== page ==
February 2013, Auto Dealer Today - WebXclusive
Over the past 12 years, my trainers and I have worked with hundreds of dealers to improve their fixed operations by using processes that always put the customer first. This, of course, has had a big impact on the customer satisfaction index (CSI) and owner retention, and has increased sales and net profits, yet I continue to meet so many dealers and general managers who fail to appreciate the real opportunities just waiting to be tapped into in the “back end” of their store. Here is a recent example.
Last month, I was speaking with a dealer about training his fixed operations team on how to put the customer first in his service department’s daily operations. I reviewed a profit pro forma with a business plan for implementation, and before I could finish, he said, “I don’t have time for this, so you need to review this with my service director because he will be the one to make the final decision. If you can’t get his buy-in, then we don’t need the training.” Really?
If you are a dealer or general manager reading this article, here is my question for you: If I sat in front of your desk and showed you a business plan on how to sell an additional 250 new vehicles in the next 12 months at an average gross per retail unit of $2,000, for a total gross profit increase of $500,000 over what you are currently producing, would you tell me, “I don’t have time for this, so you need to speak with my sales manager?” Would you really have no interest in learning how to sell those extra 21 new units per month? I don’t think so! Well, that’s exactly how much gross this dealer could have earned in his service operations. So I ask you, how about a little support for fixed operations?
As a dealer, do you spread your time equally between fixed ops and your sales departments? When was the last time you walked through your parts department and just said “good morning” to your parts personnel or walked down the center of your shop and asked a tech, “How’s it going today?” Here is a wild thought: Why not spend 10 minutes in your service reception lane and offer a great big, “Thanks for your business,” to each customer you see? By the way, don’t forget those hard-working advisors with maybe a pat on the back for a job well done. A few years ago, I took a dealer of mine on a walking tour of his service and parts departments and asked him to just say “good morning” to his employees as we walked past. Once we finished our tour, I returned to the shop to find 14 technicians, a shop foreman and a service manager in a huddle, obviously having a heated debate. I asked what was going on and the service manager replied, “I’ve worked here for 12 years, and this is the first time the dealer has ever walked through this shop—something bad is about to happen!” Again I ask, “How about a little support for fixed operations?”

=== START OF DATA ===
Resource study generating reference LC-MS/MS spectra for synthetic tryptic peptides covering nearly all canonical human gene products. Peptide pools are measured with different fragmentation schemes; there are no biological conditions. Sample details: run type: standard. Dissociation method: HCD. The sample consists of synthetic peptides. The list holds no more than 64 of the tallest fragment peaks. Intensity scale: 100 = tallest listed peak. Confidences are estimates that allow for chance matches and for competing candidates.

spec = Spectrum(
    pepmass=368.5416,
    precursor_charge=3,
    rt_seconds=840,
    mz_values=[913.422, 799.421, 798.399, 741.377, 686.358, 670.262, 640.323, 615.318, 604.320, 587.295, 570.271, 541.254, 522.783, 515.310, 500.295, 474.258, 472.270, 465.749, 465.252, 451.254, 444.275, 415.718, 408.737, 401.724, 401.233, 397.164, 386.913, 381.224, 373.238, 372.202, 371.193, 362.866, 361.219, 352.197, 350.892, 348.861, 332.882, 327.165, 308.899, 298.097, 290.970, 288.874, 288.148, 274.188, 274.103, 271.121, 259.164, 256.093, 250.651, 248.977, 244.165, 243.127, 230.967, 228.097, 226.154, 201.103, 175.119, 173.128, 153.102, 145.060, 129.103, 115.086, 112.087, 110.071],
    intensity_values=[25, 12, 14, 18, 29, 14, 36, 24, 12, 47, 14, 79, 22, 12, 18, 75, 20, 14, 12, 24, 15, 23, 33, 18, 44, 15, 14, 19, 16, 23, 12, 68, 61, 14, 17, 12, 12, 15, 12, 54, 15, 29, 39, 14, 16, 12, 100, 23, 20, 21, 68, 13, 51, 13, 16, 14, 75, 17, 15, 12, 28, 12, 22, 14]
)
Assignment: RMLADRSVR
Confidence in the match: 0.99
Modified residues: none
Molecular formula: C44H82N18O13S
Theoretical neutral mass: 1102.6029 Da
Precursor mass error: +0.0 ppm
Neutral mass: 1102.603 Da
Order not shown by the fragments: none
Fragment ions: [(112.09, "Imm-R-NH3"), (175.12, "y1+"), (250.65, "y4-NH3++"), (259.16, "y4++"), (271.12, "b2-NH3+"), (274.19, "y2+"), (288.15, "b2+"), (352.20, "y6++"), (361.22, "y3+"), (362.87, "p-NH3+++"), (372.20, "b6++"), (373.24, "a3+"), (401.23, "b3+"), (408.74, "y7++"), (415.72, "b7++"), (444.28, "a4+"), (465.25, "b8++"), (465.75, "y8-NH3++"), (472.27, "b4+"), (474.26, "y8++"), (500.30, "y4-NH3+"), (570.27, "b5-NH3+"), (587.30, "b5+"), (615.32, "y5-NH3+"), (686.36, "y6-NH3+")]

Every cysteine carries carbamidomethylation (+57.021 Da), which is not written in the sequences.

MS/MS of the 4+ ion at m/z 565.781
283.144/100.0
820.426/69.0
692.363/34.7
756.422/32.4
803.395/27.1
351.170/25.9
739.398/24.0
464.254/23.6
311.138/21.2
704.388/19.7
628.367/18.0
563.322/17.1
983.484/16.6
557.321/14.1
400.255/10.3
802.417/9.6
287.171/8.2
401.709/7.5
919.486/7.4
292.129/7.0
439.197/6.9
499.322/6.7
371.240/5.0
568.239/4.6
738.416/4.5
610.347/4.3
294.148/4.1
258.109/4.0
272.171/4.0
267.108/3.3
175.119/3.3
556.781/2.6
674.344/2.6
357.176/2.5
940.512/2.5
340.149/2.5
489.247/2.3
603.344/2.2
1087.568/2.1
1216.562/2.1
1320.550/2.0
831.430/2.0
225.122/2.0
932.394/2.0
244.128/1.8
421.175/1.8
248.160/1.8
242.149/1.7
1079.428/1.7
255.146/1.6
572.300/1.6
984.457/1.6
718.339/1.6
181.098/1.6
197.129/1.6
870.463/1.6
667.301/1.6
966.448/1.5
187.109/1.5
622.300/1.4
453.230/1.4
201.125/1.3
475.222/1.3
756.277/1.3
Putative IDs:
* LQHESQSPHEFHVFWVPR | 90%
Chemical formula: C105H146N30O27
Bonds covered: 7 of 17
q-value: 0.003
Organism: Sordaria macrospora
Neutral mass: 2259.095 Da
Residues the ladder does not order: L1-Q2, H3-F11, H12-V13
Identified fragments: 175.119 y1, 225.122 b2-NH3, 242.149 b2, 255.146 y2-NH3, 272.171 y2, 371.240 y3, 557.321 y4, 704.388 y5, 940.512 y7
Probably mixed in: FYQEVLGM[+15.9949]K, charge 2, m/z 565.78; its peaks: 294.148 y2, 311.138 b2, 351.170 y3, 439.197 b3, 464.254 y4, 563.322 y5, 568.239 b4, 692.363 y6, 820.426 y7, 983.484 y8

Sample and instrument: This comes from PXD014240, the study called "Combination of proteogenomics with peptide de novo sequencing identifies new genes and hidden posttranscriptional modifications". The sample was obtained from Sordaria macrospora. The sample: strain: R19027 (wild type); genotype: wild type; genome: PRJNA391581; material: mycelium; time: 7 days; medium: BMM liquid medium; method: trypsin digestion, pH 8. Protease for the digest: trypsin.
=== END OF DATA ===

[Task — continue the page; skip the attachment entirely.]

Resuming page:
Back to my dealer who did not have time for me. Here are just a few of this dealer’s performance metrics in fixed ops:
- Customer pay labor gross at 58 percent;
- Customer pay parts gross at 39 percent;
- Hours per repair order at 1.3;
- One-item repair orders at 63 percent;
- Shop productivity at 80 percent;
- Fixed coverage at 45 percent; and
- CSI at nine points below group average.
I’m not making this up! If he can’t get his service directors to buy in, then he doesn’t need the training? Are you kidding me?! Why would any manager who has the dealer’s best interests at heart even hesitate to buy into the fact that he can do better, needs to change, must start doing some different things in order to maximize department profitability, can improve CSI and build owner retention? Answer: he’s an underachiever! Any manager who wants to do better and learn to become a top performer would not hesitate to do whatever it takes to improve on those pathetic performance metrics I outlined previously—not to mention adding an additional $500,000 in retail gross profit.
As a dealer, are you running a democracy? Do you really need someone else’s vote? Are you not the one who deserves a higher return on your investment? How much did your underachieving, lack-of-buy-inmanager invest with you? How much risk did they take in starting your dealership? As you can probably tell, I’m starting to get a little worked uphere, but here is the bottom line: Why would anyone not want to learn how to always put the customer first? So, how about a little support for fixed operations?!